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FDA Warning Letter Calls Out Device Distributor

Posted 02 October 2015 | By Zachary Brennan 

FDA Warning Letter Calls Out Device Distributor

When is a device officially a medical device? And when is a distributor officially a manufacturer? The US Food and Drug Administration's (FDA's) latest warning letter to Rhode Island-based Medsource may raise some new questions from companies that don't realize they have to abide by FDA regulations.

In the case of Medsource, FDA decided that its distribution of orthopedic surgical instrument trays means it is a device manufacturer and distributor because the products "are intended for use in the diagnosis of disease or other conditions or in the cure, mitigation, treatment, or prevention of disease, or to affect the structure or any function of the body."

On its website, Medsource describes itself as only a distributor of other manufacturers' orthopedic products, sports medicine equipment and physical therapy products.


The agency's inspection of Medsource's device operations in March found that the company failed to properly control its storage areas and stock rooms to prevent "mix-ups, damage, deterioration, contamination or other adverse effects pending use or distribution."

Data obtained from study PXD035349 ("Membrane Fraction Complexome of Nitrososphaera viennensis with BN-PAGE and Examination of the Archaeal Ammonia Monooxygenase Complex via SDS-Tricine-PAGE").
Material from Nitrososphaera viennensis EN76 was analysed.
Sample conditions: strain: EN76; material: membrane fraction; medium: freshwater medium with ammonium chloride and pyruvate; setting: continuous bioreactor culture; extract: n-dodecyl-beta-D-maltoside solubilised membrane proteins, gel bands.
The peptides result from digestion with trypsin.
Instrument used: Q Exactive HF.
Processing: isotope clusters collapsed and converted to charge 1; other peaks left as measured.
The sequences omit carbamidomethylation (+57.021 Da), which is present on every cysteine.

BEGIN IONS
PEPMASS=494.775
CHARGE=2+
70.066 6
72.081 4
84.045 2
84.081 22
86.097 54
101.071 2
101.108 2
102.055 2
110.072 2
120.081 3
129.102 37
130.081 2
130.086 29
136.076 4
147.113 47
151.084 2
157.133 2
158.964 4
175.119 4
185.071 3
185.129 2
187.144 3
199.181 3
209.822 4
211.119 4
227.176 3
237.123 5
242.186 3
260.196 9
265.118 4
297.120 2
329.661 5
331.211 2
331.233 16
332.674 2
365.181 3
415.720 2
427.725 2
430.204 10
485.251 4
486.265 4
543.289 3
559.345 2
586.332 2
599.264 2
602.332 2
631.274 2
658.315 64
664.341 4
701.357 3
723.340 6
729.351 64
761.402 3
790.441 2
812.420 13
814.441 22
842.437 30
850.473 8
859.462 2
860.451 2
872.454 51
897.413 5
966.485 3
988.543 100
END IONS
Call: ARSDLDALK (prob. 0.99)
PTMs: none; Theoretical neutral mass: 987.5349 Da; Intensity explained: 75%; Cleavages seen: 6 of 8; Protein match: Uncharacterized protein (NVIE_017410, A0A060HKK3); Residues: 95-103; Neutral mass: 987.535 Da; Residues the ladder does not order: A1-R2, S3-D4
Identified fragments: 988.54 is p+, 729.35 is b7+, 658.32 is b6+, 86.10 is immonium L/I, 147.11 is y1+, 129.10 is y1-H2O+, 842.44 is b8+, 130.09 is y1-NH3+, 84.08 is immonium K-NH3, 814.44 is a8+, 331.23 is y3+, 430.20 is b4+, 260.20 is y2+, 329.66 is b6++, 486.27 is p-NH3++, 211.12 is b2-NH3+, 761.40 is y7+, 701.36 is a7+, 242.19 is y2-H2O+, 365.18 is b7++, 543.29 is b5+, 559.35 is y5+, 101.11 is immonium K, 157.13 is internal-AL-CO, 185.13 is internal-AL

Inspectors also found that orthopedic trays awaiting delivery to customers were stored immediately next to an area where employees inspected trays already used in surgery. Also, FDA found a container of gasoline immediately next to orthopedic trays and other instrument trays.  

Medsource's failure to establish acceptance activities, even for devices being returned to its facility for further distribution, was also cited by FDA, as was its failure to establish and maintain procedures for verifying and validating corrective and preventive actions.

Other questions about the company's quality systems were raised.

The agency also told Medsource that it should be aware that one of the products it distributes -- Optecure + CCC (Allograft Demineralized Bone Matrix + CCC) -- is a medical device because when Demineralized Bone Matrix is combined with bone void filler, the ensuing product is considered a medical device, meaning "the methods used in, or the facilities or controls used for its manufacture, packing, storage, or installation should be in conformity with the Current Good Manufacturing Practice (CGMP) requirements for devices."

Medsource did not respond to a request for comment by press time. The company has until 15 October to respond to FDA.

Warning Letter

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